Museum rental is a recipe for disaster

One of my favorite Onion Heads reads, “Difficult museum now lets customers touch paintings.” The featured image of the article shows people in a gallery doing just that. A man in the background appears to be removing a painting from the wall, while a woman in the foreground rubs her face against another piece. A superfluous museum guard stands watching. The caption explains, “Met officials believe that a few smeared or leaky O’Keefe’s is a small price to pay for renewed interest in the arts.” The whole triumvirate – headline, image, caption – creates the perfect satirical pitch and immediately evokes laughter. We know this is wrong, but why? Has the art world gone mad? Perhaps the absurd scenario prompts us to ask ourselves: why are we not allowed to touch the art in museums?

I’ve worked as a security guard at several art museums since 2001 and I can’t help but notice an increase in visitors touching the artworks. It’s usually nothing malicious. Anyone can forget for a moment the universal but unspoken rules of museum etiquette and reach out to feel the surface of something. I get it. That is the power of art. Like a magic trick, the research inspires: how did they do it? Is that real? What is this made of? Indeed, the urge to use multiple senses when experiencing art is completely natural and quite common. Film and theater combine elements of image and sound to make us feel like we are part of the story. The culinary arts stimulate our senses of taste and smell. Music is also more than just an auditory experience. Rap and rock performances often include dance, lasers, lights, fireworks, smoke machines, and clothing fashions to entice the eye and ear. The different materials and textures of the visual arts almost beg to be touched. If seeing is believing, touching is confirmation.

Museum rental is a recipe for disaster
Catering Boxes for Rental at the Baltimore Museum of Art

Unfortunately, we cannot combine the senses when we are engaged in visual arts. We may look, but never touch. That’s because the kind of work you find in an art museum is unique. That is, visual art is not reproducible. (Although there may be multiple prints or photos in a series, they are usually limited editions.) Unlike comparable institutions such as libraries, art museums have unique works of art that cannot be loaned. Books, movies and music are mass produced and reproducible. And as kitchen recipes are, sheet music can revive a song to be consumed forever by the listener. Not so with the visual or plastic arts. Once a work of art is damaged or destroyed, that’s it – it’s diminished or lost forever. Museum restorers can clean, repair and repair artifacts within reasonable limits, but they can’t do much. Guards are the first line of defense against accidental or intentional damage to art and as such are an extension of a museum’s conservation team. The work can usually be quite slow as most visitors keep their distance from the art. But there are many cases where guards are absolutely necessary.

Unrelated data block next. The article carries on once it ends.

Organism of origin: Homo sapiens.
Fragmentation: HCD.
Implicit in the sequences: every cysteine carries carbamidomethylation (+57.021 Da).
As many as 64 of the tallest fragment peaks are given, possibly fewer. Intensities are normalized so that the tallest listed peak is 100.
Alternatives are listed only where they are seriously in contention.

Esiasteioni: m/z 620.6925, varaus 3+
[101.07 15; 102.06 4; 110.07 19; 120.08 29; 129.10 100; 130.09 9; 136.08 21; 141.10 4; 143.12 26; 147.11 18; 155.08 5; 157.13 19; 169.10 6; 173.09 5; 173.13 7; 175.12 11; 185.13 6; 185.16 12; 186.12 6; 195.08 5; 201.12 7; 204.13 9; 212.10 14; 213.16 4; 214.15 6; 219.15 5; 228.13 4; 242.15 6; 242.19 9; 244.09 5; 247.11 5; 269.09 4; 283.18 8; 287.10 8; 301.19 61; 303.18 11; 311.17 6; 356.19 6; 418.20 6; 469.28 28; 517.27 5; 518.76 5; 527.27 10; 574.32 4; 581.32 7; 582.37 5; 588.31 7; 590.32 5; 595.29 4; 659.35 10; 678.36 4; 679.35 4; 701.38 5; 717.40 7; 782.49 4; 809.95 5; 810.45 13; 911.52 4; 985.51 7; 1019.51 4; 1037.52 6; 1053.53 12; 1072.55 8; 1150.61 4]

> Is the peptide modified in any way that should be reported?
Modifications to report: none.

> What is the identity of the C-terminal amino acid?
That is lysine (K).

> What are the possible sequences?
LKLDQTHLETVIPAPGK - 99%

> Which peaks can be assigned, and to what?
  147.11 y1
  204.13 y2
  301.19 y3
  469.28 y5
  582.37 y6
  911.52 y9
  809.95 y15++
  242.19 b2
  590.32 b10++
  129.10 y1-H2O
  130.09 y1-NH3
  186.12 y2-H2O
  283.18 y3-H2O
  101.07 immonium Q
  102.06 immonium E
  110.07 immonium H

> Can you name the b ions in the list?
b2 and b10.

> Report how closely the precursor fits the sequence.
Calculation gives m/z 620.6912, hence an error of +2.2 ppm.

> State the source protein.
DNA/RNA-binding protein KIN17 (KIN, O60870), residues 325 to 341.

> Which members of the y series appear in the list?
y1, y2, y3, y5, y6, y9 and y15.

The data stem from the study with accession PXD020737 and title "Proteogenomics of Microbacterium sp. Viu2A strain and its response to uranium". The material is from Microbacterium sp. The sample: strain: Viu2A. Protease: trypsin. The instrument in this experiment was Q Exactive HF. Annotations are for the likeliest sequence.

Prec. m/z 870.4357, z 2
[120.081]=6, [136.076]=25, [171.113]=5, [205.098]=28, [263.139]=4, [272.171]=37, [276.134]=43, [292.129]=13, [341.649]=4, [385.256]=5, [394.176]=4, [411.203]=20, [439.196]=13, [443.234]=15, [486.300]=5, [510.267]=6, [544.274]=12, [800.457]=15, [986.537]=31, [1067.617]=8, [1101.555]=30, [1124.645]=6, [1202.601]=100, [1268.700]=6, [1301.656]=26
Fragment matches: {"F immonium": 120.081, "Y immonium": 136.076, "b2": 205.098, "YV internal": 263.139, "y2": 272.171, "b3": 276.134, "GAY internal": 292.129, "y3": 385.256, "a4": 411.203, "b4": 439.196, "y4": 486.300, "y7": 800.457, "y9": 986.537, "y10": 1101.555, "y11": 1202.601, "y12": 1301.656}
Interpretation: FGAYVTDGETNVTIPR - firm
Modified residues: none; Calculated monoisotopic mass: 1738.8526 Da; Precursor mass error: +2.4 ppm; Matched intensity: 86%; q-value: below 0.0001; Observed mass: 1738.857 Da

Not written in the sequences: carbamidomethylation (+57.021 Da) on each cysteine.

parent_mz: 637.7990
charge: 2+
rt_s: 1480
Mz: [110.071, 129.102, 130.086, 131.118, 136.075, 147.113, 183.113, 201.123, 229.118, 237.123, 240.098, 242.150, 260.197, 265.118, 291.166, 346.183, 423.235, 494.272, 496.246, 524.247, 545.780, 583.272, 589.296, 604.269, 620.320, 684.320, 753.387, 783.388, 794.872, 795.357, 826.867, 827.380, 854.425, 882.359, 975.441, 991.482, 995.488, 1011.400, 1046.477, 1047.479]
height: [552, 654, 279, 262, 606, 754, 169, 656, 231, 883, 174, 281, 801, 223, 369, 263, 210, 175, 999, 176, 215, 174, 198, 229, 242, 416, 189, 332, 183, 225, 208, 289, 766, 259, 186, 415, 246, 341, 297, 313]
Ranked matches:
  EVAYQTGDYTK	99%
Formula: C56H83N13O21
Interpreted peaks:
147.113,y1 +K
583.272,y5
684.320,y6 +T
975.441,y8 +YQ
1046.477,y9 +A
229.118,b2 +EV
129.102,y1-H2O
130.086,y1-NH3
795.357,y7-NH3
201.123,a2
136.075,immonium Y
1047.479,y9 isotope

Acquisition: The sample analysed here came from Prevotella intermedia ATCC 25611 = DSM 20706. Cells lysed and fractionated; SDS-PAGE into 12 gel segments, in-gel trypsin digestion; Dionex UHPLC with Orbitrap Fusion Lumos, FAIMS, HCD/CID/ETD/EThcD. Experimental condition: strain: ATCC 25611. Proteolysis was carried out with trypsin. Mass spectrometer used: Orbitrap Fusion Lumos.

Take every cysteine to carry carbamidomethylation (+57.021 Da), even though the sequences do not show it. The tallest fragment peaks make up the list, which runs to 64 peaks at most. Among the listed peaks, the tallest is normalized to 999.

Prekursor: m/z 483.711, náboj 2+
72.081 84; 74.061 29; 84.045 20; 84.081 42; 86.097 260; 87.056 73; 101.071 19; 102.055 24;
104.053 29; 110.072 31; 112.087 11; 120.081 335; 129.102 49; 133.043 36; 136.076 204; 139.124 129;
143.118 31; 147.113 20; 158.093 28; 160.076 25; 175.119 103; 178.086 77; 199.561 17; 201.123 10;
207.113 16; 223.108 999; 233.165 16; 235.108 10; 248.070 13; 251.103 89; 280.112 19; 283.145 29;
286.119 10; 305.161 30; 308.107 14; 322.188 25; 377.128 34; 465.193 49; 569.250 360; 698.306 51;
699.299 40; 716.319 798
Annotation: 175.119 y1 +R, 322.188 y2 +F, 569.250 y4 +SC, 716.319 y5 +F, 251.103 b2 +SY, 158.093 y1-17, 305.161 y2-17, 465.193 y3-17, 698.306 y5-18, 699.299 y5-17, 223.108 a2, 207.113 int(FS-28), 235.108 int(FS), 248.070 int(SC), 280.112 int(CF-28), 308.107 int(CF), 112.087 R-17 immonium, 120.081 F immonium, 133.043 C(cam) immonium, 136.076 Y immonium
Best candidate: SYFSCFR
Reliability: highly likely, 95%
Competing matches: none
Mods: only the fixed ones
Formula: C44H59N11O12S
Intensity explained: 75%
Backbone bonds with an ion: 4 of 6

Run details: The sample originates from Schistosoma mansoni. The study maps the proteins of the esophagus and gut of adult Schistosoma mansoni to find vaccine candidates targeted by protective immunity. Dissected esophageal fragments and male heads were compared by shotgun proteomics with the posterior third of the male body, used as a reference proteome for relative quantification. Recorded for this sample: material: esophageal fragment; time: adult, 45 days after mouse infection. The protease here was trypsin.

There are often ancient artifacts such as mosaics, statues and vases tucked away in and around the more communal areas of an art museum where drinking and eating is allowed.

A recipe for certain disasters adds booze to the equation. Art museums often rent out their facilities for private events. At first glance, this makes perfect sense, as museums provide the ideal setting for anniversaries, galas, reunions and weddings. The neoclassical or sleek modernist architecture of their indoor and outdoor spaces provides the perfect backdrop to photograph these special occasions. And of course there is the art! The areas where people are allowed to eat and drink – atriums, halls and courtyards – are usually far removed or cordoned off from the galleries with oil paintings on canvas and other more delicate works of art. However, there are often ancient artifacts such as mosaics, statues, and vases tucked away in and around the more communal areas of an art museum where drinking and eating is allowed. While it is extremely difficult to get wine stains out of canvas, it is not as easy as you might think to remove them from ceramic, marble or tile. Admittedly, there’s a touch of irony here in that many of the ancient artifacts that guards are paid to protect display scenes of drunken revelry across their surface: nymphs and satyrs slurping wine with Dionysian ecstasy in the images that appear on the work that we ask our guests to step away from.

For the most part, after-hours tenants behave just as well as daytime visitors. However, every once in a while there will be a very rowdy group that has clearly been in a museum for quite some time (if ever) and haphazardly touching everything. At such events, things usually go wrong: something breaks, there is a fistfight, or the DJ goes over the allowed decibel level causing some of the interior architecture to crack. I’ve seen all of the above in several places. At an event earlier this year, I witnessed a drag queen twerk on a World War II bronze statue of a mother and child looking anxiously at the sky, arms outstretched. The dancer was great. I only wish they hadn’t leaned against such a poignant piece of art while showing their stuff.

When we read the bizarre headline I mentioned at the beginning of this piece, we laugh. We laugh while unconsciously understanding the need to protect and preserve great works of art. We laugh because it’s so absurd to think that art museums would ever allow their patrons to interact with the art. We laugh while we mourn: Is nothing sacred?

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